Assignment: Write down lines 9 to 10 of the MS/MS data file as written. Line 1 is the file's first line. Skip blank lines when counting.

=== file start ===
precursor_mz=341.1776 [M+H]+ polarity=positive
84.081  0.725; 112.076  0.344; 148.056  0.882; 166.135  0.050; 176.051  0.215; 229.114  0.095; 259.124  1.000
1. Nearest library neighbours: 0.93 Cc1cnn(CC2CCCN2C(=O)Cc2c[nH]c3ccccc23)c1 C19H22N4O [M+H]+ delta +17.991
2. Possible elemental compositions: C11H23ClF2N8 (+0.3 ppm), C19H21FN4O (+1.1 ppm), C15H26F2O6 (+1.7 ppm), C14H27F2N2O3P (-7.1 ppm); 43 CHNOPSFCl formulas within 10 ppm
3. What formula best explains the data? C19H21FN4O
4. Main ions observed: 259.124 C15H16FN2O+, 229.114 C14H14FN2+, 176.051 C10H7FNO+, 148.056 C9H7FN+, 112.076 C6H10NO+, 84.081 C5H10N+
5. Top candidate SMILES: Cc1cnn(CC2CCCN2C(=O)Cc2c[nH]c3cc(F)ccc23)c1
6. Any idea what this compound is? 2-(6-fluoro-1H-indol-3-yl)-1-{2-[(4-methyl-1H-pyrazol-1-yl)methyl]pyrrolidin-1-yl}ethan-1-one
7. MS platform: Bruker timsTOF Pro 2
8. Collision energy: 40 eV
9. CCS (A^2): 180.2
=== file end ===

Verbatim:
7. MS platform: Bruker timsTOF Pro 2
8. Collision energy: 40 eV